As I’ve officially returned to school this week for professional development, I await the arrival of my students one week from today. Sitting in meetings with colleagues, my eyes often turn to wonder outside the window, and I remember our hiking experiences this summer with our girls. Why is it that writing comes so much easier for some in the woods than in my classroom? Hmmm, might have to move my English classroom outside? Thank you for reading these letters. Please let us know if you come across one of them in one of our newspapers nationwide. Thanks!
Dear Mrs. Altz Smith,
I have recently come upon your letter, and I have a few comments and questions I would like to express. To start, what is your definition of nature? Do you feel as though it should be cleaned, and tamed, and played with? Well to me, that is not nature. That is humans intervening on yet another thing that should be untouched. We should enjoy the nature, not destroy it. We, as humans, have already taken over so much land that is not ours, and destroyed so many things. If we were to alter the trails any more, we would be destroying every more animals’ homes.
Hiking is all about the way up, being in touch with nature, and observing things from a different angle.Think about it; without the help of nature, you wouldn’t have those trails in Alabama. Nature is all around us, and we need to think about things other than humans when talking about trails. I would wish for you to come and go on a hike just one more time in the White Mountains, and look at it from a different perspective. I want you to see what I see. I want to make those boulders seem like a mini session of rock climbing, or the roots a different way of playing jump rope. This way, all the things that you at this time may think are disgraceful, can truly be remarkable.
Lucy Loukes, grade 12 Lin-Wood Public School
Dear Mary Altz-Smith ,
I disagree with your letter written about how the White Mountains Mountains are too hard to hike and need to be paved. The whole point to hike is to have a challenge. The drive to have fun and explore the outdoors. You can’t explore the outdoors by walking on pavement that man had to disturb nature to get and easier hike. Hikes are about escaping into the woods and enjoying what was put there by mother nature. You can look at all the nice flowers and cool rocks on the trail. How are you going to see that on a “trail” that has a cement walkway for people who need an easier hike?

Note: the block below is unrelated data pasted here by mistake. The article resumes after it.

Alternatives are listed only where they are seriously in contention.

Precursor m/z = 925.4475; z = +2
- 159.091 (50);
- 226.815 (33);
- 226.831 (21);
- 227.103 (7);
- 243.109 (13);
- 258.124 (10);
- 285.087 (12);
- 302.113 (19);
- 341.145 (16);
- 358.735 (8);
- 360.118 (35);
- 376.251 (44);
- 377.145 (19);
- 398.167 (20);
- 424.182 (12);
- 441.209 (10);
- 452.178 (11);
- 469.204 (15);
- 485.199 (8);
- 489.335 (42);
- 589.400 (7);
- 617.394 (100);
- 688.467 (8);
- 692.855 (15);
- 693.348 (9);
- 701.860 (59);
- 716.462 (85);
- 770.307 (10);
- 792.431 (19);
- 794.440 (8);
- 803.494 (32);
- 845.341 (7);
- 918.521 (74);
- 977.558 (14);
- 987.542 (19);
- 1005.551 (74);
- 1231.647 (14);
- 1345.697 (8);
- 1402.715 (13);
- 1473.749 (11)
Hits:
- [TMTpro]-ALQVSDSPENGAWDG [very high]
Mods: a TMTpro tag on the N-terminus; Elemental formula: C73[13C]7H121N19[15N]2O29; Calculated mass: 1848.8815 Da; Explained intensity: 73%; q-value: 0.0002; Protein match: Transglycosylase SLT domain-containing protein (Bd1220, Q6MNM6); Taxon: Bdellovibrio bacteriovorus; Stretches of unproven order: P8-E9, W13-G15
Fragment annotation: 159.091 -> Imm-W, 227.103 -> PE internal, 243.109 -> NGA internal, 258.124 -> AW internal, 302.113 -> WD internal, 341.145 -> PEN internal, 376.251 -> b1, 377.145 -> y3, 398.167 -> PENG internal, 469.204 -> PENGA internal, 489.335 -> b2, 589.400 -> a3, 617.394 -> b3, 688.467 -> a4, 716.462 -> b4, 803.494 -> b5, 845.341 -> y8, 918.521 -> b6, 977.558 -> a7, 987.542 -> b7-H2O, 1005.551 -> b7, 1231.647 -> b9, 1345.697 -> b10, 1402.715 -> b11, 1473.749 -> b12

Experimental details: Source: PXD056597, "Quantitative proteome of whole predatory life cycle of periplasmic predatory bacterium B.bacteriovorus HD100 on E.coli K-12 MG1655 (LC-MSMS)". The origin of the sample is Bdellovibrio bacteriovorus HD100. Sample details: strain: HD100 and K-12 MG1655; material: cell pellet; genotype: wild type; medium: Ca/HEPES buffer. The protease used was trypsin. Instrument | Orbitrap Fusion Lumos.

The world has prepared itself for humans to roam on the planet one day. That day has already come far long ago. It shows natural trails, lakes, and mountains. Putting cement all over the White Mountains trails would be devastating. We would be polluting the earth with the gas from the truck that delivers the cement, and the running of the cement. Putting all of these greenhouse gases in the air will only boost global warming. Therefore, the trails should not be paved. This is why I strongly disagree with the letter written about the White Mountains Hiking trails.
Sydney Pickering 8th grade at Lin-Wood Public School
Dear Mrs. Altz-Smith,
My name is Daria Etchings, and I am a student entering 12th grade at Lin-Wood. I also happen to live in the White Mountains and have for all of my life. The view from my home looks out onto the Presidential Range. I also have been fortunate to hike these beautiful mountains, as well as work on them. My teachers, who established a girls hiking program at my school, have shared with us your letter to The Union Leader. I participated in a program with the White Mountain National Forest Service that allowed me to learn and do hands-on experience with the different jobs within the Forest. One of these jobs was trail maintenance. Now, in your letter, you called our trails “a disgrace.” I respectfully disagree. These trails are constantly being groomed. They are made to be “climbable,” which should not be confused with easy to climb. I agree, that everyone should see these beautiful, breathtaking views.
Daria Etchings, Lin-Wood School, Grade 12